Beki Grinter

Flyers

In European Union, France on August 18, 2009 at 4:33 pm

So, today the mailman delivered our flyers. Flyers have made it to France. I don’t know why but I always thought that some how the French would avoid them, and yet today flyers for all sorts of stores showed up in the mail box.

In Atlanta I throw them all away immediately. But, here in France, I figure that this might be the way to learn about more of the stores whose names mean othing to me… Atac, Match, Simply Market (OK, good guess), FNAC, Cora, Tati, Auchan, Carrefour (yes, big presence), Gemo, Tati, Fly, etc… So today I decide to read them. And I suppose as mundane as they are, we see a glimpse of the culture. What do our flyers say about us?

France is “back to school” not perhaps in quite the same way that the U.S does back to school, one doesn’t feel the full force of discounts, or read the command back to school. But, the markers are cheaper, and there are lots of notebooks to choose from. As I mentioned and photographed, some of these have mixed messages, I’m still unable to decide what to do about the Blow Jack Tatoo stationery products for example. Perhaps it’s just best to walk away, which I largely did, except I purchased a school diary with a nice rabbit on it, that informs me that today is St. Helene’s day. No problem with a planner designed for those taking classes to include the Saint’s Days.

So, back to the flyers. There were surprises in store.

<Vegetarians, this is the worst of meat, jump>

I have to say I was grateful that découpe gratuite was offered for the lamb on sale. Découpe is head removal, and its free if you buy half a lamb (or more presumably). More generally, as K pointed out, the French are far more into pictures of raw meat. Not wrapped, just raw meat. In U.S. flyers you see a variety of meats advertised, but most are cooked or wrapped in some way that the full rawness of them is somehow not quite as visually apparent. And it’s also true in the stores. I don’t think either K or I will forget quickly the canard (duck) we saw that was completely plucked, and de-beaked, but bizarrely the head, complete with eyes, was still attached. This was in the store front window… not hidden, but a lure into the shop, it was centre place in the window. Now I know the phrase, I am almost tempted to go back to the store and ask them whether they could découpe the heads, frankly I’ll pay.

<Vegetarians, resume>

So, many of the French grocery magazines made reference to Ramadan. This was either explicit, with adverts for foods that would help those observing have energy and/or stay healthy during the fasting times, or more implicit, but frequently picking up Middle Eastern foods and decorative motifs in their typographic illustration and photographic presentation. All also had profiles of Halal foods. This is not surprising given the Muslim population in France, but what I’m trying to say is that seeing the foods advertised in the flyers made me more aware of the fact that Ramadan was coming, but it’s not how I expected to be reminded of Ramadan.

Another theme this year for back to school seems to be British. Well it’s some version of British, although it’s not the one I grew up with. A doormat that has the union jack, but replacing the red with light blue and the blue with grey. Well that was confusing. I ask my American reader(s), how would the US cope with a Star Spangled Banner as a doormat, and then to add to the fun, change all the colours …  A couple of other things I learnt about my home country through France back to school, Tati is selling a t-shirt under their British branding that says on it “strong brands” I’m not sure whether to be alarmed or in agreement. I’m not sure which brands are strong, Triumph, a British car, has more enthusiasts than British Leyland (yes, my parents were Maxi owners and my great Uncle had a Marina) but even the best of the cars were still pretty bad. BP is a pretty strong brand, but that seems easier in the petroleum markets… So anyway, still working through that one.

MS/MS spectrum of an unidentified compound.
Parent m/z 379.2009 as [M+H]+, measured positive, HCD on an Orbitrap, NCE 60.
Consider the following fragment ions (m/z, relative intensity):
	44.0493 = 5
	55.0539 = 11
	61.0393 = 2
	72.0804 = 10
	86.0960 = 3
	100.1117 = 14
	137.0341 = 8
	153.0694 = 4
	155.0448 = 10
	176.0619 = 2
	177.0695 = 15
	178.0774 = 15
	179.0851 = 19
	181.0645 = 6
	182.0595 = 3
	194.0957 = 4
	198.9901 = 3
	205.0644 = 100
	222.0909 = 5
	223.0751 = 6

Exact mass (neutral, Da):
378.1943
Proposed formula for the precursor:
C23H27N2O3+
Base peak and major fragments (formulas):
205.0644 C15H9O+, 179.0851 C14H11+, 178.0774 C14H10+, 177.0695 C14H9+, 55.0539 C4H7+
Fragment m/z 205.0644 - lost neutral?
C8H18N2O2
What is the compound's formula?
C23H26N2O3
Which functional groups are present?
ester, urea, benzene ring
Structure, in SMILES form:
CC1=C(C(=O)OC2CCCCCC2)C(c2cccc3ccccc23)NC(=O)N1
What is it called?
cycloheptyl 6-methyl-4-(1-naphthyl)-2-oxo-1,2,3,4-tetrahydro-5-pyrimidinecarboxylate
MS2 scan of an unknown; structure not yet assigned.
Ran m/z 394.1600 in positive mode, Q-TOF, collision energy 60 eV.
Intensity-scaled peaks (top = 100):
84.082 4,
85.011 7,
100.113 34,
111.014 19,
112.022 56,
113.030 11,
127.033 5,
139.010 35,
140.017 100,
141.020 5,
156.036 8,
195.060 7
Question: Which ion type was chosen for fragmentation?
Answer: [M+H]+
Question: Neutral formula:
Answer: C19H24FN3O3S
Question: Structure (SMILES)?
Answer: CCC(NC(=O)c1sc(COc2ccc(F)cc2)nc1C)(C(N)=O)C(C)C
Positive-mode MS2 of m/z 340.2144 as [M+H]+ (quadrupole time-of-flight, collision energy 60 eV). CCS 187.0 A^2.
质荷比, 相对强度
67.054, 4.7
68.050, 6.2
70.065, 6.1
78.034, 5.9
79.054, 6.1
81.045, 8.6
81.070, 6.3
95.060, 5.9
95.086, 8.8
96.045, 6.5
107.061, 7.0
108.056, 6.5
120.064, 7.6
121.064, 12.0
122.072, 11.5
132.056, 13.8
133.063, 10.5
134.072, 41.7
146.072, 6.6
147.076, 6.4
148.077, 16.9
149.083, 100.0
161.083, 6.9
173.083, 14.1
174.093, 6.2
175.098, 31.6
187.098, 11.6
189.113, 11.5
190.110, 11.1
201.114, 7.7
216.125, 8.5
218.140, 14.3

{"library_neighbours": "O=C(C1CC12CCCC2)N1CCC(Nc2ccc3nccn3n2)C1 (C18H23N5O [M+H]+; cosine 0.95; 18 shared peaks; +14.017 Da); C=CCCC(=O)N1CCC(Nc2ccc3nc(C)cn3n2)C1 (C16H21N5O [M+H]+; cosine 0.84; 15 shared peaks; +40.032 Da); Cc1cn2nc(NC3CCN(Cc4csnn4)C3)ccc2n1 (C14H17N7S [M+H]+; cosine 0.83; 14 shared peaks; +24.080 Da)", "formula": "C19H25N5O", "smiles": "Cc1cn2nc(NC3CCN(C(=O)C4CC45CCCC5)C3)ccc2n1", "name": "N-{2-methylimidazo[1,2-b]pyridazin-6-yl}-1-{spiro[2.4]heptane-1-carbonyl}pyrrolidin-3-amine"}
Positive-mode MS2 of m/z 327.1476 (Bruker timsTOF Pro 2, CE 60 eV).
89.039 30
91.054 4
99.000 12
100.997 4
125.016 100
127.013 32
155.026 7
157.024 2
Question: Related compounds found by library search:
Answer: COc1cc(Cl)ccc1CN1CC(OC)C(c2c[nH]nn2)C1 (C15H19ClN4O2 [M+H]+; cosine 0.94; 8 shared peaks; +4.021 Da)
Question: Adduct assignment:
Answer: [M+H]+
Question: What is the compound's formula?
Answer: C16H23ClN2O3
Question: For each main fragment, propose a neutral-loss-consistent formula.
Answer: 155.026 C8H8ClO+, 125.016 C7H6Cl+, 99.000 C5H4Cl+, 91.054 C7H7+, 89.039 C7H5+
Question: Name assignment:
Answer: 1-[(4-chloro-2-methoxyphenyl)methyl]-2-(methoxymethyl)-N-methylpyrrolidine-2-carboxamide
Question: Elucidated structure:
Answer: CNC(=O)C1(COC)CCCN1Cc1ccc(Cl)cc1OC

By contrast, Fly sells pillows with “My tailor is rich” in their British back to school collection. My tailor is non-existent, but I think you, dear reader, already knew that (I suppose I could start a rumour that my tailor is seriously ill after the years of abuse I’ve given him, perhaps I will in France, since apparently the odds that I might have a tailor are perceived to be higher?).

I know, I promise, that adverts do not constitute a full description of what the French think of the British, but I find them an interesting pulse. What I mean is that this likely wouldn’t sell if it didn’t some how connect, and it’s that connection I’m trying to understand.

And now onto rules and regulations.

I’m not a too frequent visitor in Home Depot, which is what we in Britain call a Do-It-Yourself shop, like B&Q, but at least the times I have been there I am not aware that we let the average citizen alone with staircases. K has a theory that staircases are regulated, that perhaps someone would care that people didn’t self-assemble stairs that killed them, although the worst offenders are the few that don’t have hand rails (page 8). But, stop and pause, and think about what it might mean to put a new staircase in your home. Ripping out the old, but then there’s the question about the large hole, and it’s support… oh, the mind boggles. And some percentage of French housing is actually really old.

Finally, there’s the store called Vet Affaires. That was the store that made me pause and remember, no this is France. Vet Affairs conjures up other images in the United States.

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